Scriptwriter Anu Singh Choudhry: When her story is your story : The Tribune India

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Scriptwriter Anu Singh Choudhry: When her story is your story

In Anu Choudhry’s work, women may be victims of circumstances, but do not become fodder for gender politics

Scriptwriter Anu Singh Choudhry: When her story is your story

Anu Singh Choudhry has been part of many big-ticket projects in a short span.



Renu Sud Sinha

SHE remains a small-town girl at heart and her stories are steeped in sensibilities born out of her roots. A former journalist, translator, author, documentary maker and now a scriptwriter, Anu Singh Choudhry was born in a village in Siwan, Bihar, and raised in Ranchi. Yet, she refuses to be defined by the patriarchal society that shaped her early years. Rather, it only fed the feminist in her. And this voice reflects in all her projects.

“The story comes first but I am always conscious that women characters are not presented as victims and men’s portrayal is not judgmental, for they are equally the victims of patriarchy,” she says. In all the recent projects she has co-written — Harshad Mehta’s ‘Scoop’, Sushmita Sen-starrer ‘Aarya’ (seasons 1-3), ‘Sajini Shinde ka Viral Video’ headlined by Nimrit Kaur and ‘Shastry Viruddh Shastry’ — the women may be victims of circumstances, but do not become fodder for gender politics.

“Growing up in the Bihar of ’80s and ’90s, when girls around me would learn to cook or stitch, I was hungry for learning. My father, who wanted to be a civil engineer but could only be a contractor, encouraged us to read. He could not afford books but gave us library memberships. The urge to write or express myself came from the disconnect I felt with the world around. I was the first girl from my family to come to Delhi in 1996 for graduation. There was much resistance from the extended family, and even later, when I decided to opt for journalism,” says Anu.

The experiences at DU came in handy when she made her first web series, ‘The Good Girl Show’ (2017). Through the lives of four small-town girls living as paying guests, it explores the student and gender politics on DU campus as well as the lack of safe public spaces for women in the capital. “The last bit, sadly, has not changed at all,” says Anu, who later converted the show’s script into a novel, ‘Bhali Ladkiyaan, Buri Ladkiyaan’ (2018).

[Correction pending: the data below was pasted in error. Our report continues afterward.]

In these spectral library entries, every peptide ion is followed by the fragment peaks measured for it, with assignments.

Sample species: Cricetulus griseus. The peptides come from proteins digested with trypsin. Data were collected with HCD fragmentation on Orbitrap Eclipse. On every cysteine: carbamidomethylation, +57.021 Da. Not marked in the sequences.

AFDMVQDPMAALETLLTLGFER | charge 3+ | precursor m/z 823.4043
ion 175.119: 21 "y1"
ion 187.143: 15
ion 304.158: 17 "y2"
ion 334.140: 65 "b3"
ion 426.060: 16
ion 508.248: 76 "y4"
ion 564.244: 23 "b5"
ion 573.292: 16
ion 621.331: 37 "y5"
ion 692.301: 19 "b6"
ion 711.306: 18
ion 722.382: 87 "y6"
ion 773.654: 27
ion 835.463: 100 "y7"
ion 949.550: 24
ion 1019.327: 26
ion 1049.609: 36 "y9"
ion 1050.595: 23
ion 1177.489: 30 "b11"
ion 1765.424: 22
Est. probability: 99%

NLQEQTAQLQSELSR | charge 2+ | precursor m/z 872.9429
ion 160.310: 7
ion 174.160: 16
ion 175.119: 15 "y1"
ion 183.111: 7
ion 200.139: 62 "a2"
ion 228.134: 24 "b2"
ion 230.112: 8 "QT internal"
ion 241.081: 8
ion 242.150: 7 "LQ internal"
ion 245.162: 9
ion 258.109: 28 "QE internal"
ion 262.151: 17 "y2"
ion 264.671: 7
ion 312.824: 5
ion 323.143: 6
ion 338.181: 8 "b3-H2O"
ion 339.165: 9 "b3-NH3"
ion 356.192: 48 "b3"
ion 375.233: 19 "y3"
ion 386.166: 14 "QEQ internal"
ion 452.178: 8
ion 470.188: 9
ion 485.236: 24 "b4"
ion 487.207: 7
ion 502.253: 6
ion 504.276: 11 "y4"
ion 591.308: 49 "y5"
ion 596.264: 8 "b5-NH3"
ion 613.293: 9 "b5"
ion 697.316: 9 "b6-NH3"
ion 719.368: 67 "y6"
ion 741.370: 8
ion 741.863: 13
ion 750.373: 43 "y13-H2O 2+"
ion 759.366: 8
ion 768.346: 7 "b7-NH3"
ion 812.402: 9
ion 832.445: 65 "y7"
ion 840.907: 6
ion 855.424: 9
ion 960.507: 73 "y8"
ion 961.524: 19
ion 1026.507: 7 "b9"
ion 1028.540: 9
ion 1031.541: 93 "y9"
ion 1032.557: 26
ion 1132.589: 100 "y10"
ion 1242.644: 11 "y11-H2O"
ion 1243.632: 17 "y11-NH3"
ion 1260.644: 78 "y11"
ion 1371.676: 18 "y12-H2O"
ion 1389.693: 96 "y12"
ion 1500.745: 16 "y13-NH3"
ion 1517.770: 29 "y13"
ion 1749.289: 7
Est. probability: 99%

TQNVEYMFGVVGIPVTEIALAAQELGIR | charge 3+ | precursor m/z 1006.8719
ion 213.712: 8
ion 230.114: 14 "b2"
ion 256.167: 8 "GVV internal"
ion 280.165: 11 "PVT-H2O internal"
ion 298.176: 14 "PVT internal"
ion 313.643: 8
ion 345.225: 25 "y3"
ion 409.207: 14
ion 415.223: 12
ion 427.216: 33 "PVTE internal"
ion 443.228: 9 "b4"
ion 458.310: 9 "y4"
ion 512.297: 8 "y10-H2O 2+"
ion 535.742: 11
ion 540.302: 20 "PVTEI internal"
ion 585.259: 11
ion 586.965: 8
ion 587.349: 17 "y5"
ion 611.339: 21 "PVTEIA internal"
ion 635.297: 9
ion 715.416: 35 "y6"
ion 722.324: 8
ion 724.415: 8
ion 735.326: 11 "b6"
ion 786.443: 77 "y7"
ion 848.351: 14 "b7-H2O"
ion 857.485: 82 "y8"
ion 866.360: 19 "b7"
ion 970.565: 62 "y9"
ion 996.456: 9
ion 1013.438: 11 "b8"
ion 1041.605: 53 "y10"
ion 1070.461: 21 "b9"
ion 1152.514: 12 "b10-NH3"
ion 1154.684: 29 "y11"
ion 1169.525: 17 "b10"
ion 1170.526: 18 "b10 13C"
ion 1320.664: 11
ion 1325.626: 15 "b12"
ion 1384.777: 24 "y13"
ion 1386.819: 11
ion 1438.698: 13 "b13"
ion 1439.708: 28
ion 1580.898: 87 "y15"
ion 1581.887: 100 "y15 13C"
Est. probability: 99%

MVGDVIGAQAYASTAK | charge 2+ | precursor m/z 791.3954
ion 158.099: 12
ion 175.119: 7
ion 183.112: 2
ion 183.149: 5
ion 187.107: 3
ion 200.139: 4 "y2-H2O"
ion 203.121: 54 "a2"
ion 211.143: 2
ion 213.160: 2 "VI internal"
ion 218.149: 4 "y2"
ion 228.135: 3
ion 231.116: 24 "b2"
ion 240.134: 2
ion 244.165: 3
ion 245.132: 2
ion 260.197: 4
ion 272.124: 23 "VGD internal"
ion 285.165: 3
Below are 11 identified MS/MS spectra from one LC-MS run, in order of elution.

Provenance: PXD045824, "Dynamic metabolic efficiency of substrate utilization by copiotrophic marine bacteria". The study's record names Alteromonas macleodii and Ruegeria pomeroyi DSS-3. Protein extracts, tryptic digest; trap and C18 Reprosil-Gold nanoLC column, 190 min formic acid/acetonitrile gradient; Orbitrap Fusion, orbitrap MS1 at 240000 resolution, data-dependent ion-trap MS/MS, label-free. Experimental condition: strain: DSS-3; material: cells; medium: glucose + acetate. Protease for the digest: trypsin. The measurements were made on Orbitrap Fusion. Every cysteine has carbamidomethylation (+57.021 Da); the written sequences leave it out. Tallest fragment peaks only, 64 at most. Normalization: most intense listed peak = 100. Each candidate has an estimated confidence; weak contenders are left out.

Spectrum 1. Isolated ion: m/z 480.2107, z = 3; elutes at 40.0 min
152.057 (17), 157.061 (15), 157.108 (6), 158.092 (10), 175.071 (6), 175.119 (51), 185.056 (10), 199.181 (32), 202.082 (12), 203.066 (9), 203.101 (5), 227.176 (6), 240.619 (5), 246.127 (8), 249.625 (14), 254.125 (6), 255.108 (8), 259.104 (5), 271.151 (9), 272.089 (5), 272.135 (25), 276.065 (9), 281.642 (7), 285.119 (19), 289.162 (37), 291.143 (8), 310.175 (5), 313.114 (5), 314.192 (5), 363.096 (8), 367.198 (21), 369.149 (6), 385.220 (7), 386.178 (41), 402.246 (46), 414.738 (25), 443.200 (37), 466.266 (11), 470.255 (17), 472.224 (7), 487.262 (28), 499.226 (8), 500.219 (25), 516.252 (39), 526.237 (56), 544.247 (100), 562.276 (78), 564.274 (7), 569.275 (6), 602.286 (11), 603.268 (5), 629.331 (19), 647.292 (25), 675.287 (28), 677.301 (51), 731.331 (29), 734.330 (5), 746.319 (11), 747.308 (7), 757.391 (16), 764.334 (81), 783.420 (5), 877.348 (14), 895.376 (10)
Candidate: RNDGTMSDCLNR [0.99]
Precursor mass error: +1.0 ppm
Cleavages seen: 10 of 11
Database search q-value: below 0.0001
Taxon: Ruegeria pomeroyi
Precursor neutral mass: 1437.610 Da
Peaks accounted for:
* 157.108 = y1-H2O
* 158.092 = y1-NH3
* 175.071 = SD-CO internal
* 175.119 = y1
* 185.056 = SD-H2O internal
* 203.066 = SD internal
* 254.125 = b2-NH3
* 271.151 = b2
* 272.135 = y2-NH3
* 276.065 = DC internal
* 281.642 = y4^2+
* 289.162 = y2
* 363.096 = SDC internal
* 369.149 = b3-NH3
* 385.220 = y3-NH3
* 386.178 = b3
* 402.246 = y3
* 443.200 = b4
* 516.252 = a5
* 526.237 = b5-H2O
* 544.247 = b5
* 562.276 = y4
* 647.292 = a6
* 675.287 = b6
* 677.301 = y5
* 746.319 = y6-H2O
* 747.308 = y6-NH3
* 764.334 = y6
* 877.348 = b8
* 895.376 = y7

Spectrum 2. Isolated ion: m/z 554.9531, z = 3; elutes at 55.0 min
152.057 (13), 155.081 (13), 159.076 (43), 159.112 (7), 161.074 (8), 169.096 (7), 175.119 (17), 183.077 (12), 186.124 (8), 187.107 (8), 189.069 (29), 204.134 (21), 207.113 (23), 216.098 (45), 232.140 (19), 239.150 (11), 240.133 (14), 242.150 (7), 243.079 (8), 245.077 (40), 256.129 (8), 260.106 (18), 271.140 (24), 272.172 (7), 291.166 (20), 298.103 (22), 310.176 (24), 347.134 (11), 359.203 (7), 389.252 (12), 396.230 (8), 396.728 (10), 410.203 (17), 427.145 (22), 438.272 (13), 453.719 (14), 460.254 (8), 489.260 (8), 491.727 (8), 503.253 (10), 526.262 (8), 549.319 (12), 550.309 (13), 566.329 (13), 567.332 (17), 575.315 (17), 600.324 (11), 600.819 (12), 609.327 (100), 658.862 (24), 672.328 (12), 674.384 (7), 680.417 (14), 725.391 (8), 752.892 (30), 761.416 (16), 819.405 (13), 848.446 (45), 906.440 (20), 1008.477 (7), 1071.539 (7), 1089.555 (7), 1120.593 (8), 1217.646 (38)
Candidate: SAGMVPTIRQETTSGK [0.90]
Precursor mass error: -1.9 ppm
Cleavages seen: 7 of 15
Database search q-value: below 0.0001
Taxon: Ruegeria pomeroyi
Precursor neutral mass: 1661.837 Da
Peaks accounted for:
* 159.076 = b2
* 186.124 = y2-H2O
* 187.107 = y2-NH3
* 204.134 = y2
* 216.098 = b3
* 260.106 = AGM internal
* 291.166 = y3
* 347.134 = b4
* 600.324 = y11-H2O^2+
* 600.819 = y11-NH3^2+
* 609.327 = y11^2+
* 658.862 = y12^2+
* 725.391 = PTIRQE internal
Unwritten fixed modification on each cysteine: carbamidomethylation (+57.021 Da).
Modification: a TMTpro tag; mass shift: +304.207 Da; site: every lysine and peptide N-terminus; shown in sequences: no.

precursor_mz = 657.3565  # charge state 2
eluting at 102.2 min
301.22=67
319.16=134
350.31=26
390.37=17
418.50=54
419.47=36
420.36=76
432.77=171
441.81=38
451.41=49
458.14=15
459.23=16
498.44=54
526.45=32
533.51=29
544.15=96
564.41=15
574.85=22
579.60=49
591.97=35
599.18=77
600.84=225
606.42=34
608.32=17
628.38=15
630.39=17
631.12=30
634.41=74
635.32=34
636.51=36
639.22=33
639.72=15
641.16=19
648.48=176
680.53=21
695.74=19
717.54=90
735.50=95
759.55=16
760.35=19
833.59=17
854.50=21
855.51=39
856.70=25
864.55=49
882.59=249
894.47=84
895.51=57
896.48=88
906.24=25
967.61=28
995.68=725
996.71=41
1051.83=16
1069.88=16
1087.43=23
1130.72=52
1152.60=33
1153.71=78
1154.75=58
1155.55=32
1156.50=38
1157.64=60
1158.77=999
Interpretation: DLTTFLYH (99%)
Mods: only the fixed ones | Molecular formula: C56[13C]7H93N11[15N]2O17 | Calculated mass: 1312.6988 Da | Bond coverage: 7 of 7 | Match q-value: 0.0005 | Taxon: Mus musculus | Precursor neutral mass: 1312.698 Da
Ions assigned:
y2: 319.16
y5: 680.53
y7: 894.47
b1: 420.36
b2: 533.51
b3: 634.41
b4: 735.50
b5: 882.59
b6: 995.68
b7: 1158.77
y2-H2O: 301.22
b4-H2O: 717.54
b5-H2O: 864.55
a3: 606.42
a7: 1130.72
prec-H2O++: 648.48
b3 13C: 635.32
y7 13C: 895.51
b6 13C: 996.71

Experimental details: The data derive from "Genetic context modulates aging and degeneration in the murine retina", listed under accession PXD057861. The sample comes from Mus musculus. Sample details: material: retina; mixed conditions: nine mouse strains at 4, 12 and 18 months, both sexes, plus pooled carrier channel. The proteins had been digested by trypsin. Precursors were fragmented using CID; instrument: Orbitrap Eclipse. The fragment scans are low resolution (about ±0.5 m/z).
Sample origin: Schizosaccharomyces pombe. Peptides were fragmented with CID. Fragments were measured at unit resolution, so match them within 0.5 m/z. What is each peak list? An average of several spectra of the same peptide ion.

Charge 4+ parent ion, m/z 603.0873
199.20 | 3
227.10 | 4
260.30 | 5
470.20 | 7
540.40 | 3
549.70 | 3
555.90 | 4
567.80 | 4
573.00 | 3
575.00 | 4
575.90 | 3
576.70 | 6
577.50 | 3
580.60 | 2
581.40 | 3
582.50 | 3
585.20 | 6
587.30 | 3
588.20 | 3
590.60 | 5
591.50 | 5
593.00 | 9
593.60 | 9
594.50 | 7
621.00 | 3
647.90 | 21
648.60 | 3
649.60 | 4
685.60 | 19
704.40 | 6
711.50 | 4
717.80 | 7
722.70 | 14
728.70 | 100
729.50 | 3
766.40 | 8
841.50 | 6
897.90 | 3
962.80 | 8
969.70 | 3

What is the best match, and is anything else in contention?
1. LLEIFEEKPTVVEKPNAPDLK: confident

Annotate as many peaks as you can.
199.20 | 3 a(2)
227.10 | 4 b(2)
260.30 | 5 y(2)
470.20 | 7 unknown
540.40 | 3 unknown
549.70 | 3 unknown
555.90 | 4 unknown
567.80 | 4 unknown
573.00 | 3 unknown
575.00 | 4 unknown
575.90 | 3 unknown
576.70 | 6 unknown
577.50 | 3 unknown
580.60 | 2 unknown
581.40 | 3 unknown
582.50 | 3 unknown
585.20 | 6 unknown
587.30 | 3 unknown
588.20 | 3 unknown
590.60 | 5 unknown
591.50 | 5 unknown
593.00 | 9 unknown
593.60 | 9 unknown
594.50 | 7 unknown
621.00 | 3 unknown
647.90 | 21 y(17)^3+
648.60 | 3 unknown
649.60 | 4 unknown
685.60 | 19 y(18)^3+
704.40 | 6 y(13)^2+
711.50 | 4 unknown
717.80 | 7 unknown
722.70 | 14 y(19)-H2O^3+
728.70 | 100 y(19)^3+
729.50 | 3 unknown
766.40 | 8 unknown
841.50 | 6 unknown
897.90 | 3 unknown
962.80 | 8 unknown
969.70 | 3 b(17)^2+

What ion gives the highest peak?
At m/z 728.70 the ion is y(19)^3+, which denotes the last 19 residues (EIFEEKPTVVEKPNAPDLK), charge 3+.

Her life lessons remain at the core of her work, whether she is writing books or scripts. “Harshad Mehta got me on board for ‘Scoop’ because of my own experiences. Crime reporting was integral and important to newsrooms as these reporters brought the most read or clicked stories,” says Anu, who was part of the writers’ room for the much-awarded OTT series, including the Filmfare OTT Award for Best Adapted Screenplay (Series).

Starting her screen-writing journey with ‘Grahan’, an adaptation of Hindi novel ‘Chaurasi’, Anu has been part of many big-ticket projects in a short span. “My humble background keeps me grounded, a reminder that success is transient. My parents and in-laws still don’t comprehend what I do. Even now a DP in a sleeveless blouse can unsettle them. I feel grateful that I am getting to do what I want, working with directors I admire,” she says.

Her next big project, ‘Mrs’, Hindi adaptation of the critically-acclaimed Malayalam film ‘The Great Indian Kitchen’, is set to release this year. “This is a film that needs to be seen not just in Hindi but various languages. Its universal appeal and simple but poignant storytelling prompted me to take up the challenge.” The film had its world premiere at the Tallinn Black Nights Film Festival in November last year.

Currently, she is leading the writers’ room for developing a crime show of a different kind “where not a single gunshot is fired”.

“I have also finished writing a film on a mother’s inner journey. Based on my memoir, ‘Mamma ki Diary”, it is essentially a relationship drama. There’s also a novel, a contemporary love story, set to publish this year,” says the prolific writer, who wants to bring family dramas back in contention because “we don’t tell enough stories from the point of view of families. For Indians, family is the root cause of all conflicts and if we raise secure families, we would have a secure society”. 

#Bihar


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